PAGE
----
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Op-Ed | Pressure vs Passion: Making the case for pursuing joy in high school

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May 8, 2024 By Chris Herman

Our teenagers are under immense pressure, and high school has become more a time for curating resumes than exploring new interests. Decisions about which activity to join or how to spend February break are now dictated by what colleges they might want to see. Teenagers specialize earlier and select majors before even stepping foot on college campuses.

They are competing for coveted spots at universities and this reality only grows more concerning as admission rates drop each year. Factors like test optional and the common app have resulted in more applicants for the same handful of spots. Parents and educators are tasked with ensuring children are competitive in the admissions process. Thus, the pressure to perform and achieve is coming from within, from home and from the system at large.

This pressure is not without significant impact. According to the CDC, the number of teens reporting diminished mental health is on the rise. Across several studies, well over a third of American teens experience symptoms of anxiety or depression and the pressure on them is certainly a contributing factor. We should ask ourselves if we are okay with this.

What does it mean to be well-rounded, well-adjusted and still highly attractive in the college admissions process? Is there a way to be high-achieving without all the pressure and stress? I suspect the pressure on teens is not actually necessary and young people can have the same outcomes while still pursuing passions and experiencing joy.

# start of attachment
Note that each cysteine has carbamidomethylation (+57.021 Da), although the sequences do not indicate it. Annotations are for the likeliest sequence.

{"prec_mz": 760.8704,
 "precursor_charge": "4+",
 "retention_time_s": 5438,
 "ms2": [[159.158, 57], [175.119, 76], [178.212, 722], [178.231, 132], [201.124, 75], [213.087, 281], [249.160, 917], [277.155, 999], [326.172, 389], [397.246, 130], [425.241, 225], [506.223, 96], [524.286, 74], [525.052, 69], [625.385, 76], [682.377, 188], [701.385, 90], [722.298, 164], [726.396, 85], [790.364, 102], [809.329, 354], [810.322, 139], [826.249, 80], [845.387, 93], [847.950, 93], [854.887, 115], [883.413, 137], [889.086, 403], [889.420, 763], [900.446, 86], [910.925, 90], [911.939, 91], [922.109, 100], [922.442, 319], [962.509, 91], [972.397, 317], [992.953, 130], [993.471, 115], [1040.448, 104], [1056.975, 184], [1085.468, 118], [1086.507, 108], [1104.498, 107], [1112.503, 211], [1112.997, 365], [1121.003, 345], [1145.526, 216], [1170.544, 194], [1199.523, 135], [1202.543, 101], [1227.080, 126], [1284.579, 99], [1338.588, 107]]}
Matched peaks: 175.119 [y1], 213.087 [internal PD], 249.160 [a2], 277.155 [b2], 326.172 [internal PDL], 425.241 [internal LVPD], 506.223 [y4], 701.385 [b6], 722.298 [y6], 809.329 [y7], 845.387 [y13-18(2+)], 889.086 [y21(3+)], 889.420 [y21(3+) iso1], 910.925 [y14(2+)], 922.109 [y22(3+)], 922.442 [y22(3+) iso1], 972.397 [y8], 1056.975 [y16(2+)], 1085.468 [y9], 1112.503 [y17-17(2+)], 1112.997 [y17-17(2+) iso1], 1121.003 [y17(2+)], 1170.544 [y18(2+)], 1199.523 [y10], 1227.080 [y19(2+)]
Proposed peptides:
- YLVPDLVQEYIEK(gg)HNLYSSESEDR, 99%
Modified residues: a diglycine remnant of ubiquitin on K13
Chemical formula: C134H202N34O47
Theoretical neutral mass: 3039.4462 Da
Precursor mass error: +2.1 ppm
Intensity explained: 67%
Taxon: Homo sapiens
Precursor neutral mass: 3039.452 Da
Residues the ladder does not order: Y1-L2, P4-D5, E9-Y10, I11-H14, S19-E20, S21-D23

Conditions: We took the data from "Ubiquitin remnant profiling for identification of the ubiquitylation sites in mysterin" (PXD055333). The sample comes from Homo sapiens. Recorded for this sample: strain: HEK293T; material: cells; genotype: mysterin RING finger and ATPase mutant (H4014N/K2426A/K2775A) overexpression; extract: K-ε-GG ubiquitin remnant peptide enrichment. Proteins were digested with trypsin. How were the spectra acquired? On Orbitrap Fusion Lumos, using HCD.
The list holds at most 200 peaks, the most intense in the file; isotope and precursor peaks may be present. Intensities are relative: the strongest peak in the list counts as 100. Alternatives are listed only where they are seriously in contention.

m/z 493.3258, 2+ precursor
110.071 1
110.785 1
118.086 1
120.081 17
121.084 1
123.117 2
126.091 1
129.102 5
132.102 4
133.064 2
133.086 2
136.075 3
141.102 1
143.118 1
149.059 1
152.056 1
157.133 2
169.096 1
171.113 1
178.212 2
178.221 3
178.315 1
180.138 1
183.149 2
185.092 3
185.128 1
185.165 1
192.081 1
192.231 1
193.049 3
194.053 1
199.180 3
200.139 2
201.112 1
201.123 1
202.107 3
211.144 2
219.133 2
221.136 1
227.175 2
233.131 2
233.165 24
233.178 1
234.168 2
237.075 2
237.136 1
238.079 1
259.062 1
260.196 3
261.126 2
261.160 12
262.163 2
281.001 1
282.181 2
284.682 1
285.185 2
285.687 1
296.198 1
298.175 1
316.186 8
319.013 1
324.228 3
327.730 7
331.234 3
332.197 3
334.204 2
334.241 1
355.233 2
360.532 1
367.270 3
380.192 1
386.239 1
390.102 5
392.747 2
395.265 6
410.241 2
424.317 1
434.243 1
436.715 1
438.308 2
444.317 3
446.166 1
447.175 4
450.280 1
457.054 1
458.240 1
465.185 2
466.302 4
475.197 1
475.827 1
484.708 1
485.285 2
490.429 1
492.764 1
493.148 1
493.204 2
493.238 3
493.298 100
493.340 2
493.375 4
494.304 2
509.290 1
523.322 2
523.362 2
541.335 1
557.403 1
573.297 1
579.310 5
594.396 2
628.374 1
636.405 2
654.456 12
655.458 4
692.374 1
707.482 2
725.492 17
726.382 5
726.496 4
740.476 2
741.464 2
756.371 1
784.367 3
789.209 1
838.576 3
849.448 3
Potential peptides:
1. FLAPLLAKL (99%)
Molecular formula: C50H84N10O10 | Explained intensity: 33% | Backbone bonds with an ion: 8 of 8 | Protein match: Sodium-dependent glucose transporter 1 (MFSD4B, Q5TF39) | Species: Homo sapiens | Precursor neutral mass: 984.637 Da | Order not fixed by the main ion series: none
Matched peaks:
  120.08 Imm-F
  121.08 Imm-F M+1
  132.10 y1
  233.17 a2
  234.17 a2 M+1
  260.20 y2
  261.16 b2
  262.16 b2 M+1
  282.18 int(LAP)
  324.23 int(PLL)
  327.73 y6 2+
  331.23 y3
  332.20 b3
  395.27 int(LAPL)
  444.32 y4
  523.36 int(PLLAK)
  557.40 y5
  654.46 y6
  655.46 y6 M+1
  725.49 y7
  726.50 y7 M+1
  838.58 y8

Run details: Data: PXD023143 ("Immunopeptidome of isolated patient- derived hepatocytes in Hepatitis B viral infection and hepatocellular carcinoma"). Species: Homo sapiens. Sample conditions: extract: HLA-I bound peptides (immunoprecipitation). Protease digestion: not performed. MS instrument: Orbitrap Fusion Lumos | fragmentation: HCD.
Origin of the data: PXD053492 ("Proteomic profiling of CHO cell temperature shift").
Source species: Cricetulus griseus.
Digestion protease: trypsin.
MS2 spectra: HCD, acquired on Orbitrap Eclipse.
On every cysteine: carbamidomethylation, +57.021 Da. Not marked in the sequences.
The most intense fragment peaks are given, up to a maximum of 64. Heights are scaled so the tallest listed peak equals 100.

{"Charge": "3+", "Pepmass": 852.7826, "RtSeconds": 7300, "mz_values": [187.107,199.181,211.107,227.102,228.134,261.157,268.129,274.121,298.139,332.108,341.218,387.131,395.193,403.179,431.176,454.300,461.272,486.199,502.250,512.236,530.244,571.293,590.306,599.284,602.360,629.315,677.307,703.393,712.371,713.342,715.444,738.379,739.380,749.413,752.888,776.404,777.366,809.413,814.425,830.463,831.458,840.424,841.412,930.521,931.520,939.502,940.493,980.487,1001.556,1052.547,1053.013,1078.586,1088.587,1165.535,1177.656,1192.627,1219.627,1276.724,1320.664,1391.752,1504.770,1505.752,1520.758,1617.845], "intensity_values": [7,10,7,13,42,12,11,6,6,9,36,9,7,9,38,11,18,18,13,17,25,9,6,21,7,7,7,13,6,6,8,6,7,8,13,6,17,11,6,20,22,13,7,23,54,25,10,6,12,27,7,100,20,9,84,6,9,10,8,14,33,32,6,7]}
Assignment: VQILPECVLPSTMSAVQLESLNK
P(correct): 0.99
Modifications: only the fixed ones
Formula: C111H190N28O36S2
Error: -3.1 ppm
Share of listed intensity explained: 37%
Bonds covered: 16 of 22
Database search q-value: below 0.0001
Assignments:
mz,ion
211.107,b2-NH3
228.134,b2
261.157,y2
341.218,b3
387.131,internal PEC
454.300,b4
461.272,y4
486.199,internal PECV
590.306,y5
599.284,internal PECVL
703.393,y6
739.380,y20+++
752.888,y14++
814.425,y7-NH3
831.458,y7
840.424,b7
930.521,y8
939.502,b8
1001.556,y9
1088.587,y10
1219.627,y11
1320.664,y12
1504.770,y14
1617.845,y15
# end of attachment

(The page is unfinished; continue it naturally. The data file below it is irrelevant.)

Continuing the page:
Research on joyfulness and the benefits of children engaging in activities that speak to their passions is not sparse or new. Passion-based activities are high-interest endeavors that fall outside of core academics. These activities reduce stress and enhance well-being. It is also commonly known that joy positively correlates to outcomes for people young and old.

Several studies have shown levels of cortisol, a marker of stress, drop after making art by as much as 75%. Other research finds engaging in creative activities leads to an improved sense of well-being that lasts long beyond the activity itself. High-interest group activities promote social connection. Those engaged in team sports are less likely to experience depression or stress.

It comes down to parents and schools making time for passion and lowering the temperature on the admissions machine. Let us begin by waiting to talk about college or SATs. These conversations are happening too early, and we can stop being accessories to this by rejecting the urge to run parent seminars too soon, begin test prep in 9th grade, and push everyone towards all the APs.

We can encourage students to try multiple sports instead of committing to yearlong Club seasons and require children to step out of their comfort zone, so robotics kids also participate in the arts, and theater kids also try their hand at chess. We can still curate a bit behind the scenes, but we can do it while our kids become well-rounded and remain happy.

School should be a time for exploring one’s identity, taking age-appropriate risks in and out of school, learning about life through an after-school or summer job and developing and honing interests. The teen years should be a time for becoming well-rounded, interesting and interested, not for becoming stressed out, panicked about the future and unwell as a result.

* Christopher Herman is Head of School at Garden School, a Nursery to Grade 12 Independent school in Jackson Heights, NY. He is a graduate of the University of Pennsylvania’s School Leadership Program and former adjunct faculty at St. Joseph’s University in Philadelphia. He writes and speaks often on topics relevant to education.

Chris Herman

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